The U.S. National Institute of Health conducted a study of more than 200,000 older adults and found that those who drank more than four sweetened beverages per day, especially diet soda suffered a greater risk for depression than those who consumed none. The study confirmed that adults who drank four cans of soda per day had a 30 percent risk of depression while drinking the same amount of fruit punch had a 38 percent risk. And this risk was even greater for those who drank diet drinks.
Surprisingly, drinking coffee had an opposite effect, as people who drank four cups of coffee per day had about a 10 percent lower risk of developing a mood disorder. Honglei Chen, one of the researchers who conducted the study said that caffeine in coffee is a brain stimulant, while in theory, sweetened drinks have direct links to obesity and diabetes.
Chen, who is a member of the American Academy of Neurology studied the consumption of beverages of people ages 50-71 over a ten-year span, and found that 11,311 participants received diagnosis for depression.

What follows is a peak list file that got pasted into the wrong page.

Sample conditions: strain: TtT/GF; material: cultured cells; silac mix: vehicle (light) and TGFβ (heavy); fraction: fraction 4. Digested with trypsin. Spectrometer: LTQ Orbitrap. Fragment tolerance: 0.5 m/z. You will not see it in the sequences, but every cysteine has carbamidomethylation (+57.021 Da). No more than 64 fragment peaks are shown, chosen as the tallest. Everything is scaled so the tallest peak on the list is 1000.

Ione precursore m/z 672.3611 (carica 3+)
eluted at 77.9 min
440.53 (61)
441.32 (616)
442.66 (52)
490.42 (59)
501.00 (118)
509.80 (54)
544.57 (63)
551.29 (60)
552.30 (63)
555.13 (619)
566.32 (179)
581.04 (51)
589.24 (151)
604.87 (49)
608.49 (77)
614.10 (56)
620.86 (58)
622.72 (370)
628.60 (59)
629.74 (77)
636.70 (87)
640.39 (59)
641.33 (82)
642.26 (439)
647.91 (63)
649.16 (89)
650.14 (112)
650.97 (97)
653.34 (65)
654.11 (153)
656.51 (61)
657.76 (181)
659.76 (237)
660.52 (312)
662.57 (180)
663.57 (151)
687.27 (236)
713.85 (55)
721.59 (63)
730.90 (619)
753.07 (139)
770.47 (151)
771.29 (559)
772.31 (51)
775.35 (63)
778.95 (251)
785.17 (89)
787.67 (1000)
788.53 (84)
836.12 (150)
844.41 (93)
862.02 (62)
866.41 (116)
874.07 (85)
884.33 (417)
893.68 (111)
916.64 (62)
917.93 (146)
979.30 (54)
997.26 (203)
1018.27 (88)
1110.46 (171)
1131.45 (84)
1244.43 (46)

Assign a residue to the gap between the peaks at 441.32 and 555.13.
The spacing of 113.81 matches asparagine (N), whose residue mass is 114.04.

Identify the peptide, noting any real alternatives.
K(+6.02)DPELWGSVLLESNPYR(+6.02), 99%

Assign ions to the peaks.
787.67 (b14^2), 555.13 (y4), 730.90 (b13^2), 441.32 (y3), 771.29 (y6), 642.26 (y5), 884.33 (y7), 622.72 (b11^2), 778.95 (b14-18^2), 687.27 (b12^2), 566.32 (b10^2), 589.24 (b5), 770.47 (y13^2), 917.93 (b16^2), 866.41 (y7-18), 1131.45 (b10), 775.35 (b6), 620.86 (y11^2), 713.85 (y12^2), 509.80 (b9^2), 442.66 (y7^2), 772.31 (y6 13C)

The study was funded by National Institutes of Health, the National Institute of Environmental Health Sciences and the National Cancer Institute. The U.S. Center for Disease Control and Prevention estimate that one in 10 adults have the mood disorder.
Researchers will also present the findings at the American Academy of Neurology's 65th Annual Meeting in San Diego, March 16-23, 2013.
Sources: Bloomberg; ABCNews